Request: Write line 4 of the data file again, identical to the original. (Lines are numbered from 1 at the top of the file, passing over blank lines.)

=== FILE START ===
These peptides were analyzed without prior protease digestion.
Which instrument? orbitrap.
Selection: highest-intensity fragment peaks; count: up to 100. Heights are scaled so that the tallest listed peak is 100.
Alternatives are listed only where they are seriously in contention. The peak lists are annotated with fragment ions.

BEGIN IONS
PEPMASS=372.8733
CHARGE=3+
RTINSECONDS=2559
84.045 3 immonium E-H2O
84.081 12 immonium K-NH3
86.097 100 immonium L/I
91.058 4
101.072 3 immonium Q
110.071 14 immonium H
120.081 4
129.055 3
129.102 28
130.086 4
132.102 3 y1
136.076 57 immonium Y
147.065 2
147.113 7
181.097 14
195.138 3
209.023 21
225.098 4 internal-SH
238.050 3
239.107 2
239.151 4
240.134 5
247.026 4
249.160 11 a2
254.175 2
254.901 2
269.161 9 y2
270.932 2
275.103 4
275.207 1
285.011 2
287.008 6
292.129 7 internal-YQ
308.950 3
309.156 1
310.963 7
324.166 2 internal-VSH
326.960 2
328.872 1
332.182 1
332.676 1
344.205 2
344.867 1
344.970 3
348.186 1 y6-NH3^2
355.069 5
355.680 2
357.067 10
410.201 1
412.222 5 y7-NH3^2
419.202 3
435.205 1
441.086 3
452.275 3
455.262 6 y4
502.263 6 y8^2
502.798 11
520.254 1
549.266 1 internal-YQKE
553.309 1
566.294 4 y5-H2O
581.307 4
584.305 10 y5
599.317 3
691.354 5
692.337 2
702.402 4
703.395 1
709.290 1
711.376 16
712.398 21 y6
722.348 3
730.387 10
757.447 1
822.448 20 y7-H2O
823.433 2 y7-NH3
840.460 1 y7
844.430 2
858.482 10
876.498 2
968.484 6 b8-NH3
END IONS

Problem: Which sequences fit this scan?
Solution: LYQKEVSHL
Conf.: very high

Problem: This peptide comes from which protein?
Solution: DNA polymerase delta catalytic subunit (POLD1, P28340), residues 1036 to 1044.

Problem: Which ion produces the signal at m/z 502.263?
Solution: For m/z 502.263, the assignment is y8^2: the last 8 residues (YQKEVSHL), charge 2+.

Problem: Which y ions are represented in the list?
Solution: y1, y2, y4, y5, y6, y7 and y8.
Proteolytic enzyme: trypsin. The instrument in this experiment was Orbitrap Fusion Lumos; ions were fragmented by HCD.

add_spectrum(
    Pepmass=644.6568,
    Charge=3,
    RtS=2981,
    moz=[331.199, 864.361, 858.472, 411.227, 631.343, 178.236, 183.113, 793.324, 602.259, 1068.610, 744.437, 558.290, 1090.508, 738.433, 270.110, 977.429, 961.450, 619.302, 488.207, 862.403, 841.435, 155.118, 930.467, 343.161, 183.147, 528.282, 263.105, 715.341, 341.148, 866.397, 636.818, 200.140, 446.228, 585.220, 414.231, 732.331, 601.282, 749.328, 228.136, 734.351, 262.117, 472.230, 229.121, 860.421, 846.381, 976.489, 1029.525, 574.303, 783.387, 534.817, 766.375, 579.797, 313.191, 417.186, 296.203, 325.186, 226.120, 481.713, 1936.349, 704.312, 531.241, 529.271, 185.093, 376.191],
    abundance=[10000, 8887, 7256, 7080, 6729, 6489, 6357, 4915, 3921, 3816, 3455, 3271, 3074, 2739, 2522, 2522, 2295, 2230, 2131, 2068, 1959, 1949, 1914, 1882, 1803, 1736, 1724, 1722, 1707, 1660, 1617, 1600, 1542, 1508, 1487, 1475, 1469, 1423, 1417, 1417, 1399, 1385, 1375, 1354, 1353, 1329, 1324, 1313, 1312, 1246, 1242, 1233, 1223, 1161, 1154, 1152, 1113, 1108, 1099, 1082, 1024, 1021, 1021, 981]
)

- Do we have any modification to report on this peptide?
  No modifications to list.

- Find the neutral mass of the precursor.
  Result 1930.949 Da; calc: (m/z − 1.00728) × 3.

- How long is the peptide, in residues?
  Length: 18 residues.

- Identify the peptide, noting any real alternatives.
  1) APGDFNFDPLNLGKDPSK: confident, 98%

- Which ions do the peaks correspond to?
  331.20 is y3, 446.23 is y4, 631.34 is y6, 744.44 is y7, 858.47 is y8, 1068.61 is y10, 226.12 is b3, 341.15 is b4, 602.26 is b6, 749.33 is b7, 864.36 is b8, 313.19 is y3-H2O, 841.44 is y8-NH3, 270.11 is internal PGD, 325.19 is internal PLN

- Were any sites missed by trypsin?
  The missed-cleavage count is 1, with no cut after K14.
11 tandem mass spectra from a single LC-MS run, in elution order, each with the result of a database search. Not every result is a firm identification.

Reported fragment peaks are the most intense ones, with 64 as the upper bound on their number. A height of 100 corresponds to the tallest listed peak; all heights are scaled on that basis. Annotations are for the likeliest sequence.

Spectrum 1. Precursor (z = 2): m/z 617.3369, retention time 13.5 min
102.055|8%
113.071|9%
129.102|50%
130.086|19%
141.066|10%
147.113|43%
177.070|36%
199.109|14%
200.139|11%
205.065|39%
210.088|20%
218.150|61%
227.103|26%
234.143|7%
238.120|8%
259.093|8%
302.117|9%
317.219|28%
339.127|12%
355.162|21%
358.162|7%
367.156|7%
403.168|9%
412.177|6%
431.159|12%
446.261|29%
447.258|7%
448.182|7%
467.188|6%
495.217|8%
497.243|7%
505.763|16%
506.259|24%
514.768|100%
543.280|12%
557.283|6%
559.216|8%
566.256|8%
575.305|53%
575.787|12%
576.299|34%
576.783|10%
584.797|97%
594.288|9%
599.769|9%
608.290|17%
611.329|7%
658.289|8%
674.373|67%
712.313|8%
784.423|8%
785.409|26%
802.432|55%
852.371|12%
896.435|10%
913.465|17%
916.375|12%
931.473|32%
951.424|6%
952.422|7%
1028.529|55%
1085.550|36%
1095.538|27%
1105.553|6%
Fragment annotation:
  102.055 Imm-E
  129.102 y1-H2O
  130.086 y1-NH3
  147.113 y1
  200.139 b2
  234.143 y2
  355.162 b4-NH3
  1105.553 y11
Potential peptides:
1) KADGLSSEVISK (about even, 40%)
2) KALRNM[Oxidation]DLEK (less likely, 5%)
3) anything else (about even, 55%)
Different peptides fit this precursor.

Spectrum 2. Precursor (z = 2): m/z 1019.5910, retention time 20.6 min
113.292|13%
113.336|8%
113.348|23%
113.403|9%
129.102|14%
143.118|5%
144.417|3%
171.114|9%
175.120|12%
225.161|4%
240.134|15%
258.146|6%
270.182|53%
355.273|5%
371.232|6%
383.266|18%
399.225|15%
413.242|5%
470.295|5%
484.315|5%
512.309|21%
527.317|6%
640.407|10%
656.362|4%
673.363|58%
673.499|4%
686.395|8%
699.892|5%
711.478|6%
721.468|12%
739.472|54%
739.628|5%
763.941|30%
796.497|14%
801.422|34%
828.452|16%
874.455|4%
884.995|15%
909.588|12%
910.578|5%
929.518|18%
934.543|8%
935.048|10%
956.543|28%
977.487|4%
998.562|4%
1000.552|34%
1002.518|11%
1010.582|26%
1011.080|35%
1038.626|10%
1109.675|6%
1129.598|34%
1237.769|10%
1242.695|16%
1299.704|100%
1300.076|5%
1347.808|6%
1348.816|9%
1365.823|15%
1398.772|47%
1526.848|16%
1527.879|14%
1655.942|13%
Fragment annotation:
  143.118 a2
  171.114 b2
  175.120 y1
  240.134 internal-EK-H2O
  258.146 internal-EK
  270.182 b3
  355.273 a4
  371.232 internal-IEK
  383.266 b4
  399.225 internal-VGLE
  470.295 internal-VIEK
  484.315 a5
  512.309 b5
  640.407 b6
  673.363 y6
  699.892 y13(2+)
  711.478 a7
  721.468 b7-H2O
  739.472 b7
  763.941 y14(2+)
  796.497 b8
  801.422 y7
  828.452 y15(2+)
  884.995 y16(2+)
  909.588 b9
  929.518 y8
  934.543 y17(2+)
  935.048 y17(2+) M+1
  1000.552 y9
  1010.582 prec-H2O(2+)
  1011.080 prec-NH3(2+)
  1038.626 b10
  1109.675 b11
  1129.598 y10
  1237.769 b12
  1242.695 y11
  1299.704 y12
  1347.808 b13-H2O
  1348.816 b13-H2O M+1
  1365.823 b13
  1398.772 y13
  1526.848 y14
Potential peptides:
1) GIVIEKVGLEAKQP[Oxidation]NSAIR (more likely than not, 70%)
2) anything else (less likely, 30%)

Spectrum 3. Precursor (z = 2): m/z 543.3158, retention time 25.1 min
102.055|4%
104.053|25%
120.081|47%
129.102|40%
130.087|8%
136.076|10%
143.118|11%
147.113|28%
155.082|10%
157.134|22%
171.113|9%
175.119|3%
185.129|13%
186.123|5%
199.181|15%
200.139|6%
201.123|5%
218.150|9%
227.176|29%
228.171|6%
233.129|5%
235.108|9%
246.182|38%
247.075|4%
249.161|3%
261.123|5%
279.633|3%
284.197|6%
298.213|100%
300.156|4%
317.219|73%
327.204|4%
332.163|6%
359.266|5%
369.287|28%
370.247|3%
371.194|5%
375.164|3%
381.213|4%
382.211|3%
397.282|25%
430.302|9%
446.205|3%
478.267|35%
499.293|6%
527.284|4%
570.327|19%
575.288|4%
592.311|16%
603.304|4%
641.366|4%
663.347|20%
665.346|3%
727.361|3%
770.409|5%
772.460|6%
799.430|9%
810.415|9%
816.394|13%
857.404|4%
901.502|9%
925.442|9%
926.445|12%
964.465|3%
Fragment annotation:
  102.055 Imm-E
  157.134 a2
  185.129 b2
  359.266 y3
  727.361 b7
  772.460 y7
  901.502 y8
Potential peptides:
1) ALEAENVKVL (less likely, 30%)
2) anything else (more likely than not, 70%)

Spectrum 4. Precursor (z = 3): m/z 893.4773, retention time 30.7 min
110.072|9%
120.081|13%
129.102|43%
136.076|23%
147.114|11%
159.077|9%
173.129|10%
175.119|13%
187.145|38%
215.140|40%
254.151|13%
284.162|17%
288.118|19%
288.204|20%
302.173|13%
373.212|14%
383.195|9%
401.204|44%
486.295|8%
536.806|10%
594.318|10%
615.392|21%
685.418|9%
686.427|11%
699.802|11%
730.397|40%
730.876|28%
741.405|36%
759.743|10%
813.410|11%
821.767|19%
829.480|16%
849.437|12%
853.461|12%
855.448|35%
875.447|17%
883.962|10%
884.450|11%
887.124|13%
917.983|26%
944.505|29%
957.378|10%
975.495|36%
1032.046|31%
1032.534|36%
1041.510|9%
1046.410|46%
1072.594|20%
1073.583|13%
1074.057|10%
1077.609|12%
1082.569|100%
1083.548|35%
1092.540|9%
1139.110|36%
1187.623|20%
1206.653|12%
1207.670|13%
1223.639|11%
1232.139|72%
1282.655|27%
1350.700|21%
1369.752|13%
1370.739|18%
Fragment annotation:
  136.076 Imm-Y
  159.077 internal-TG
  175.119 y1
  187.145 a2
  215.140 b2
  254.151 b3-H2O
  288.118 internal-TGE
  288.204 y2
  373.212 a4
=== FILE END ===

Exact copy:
Alternatives are listed only where they are seriously in contention. The peak lists are annotated with fragment ions.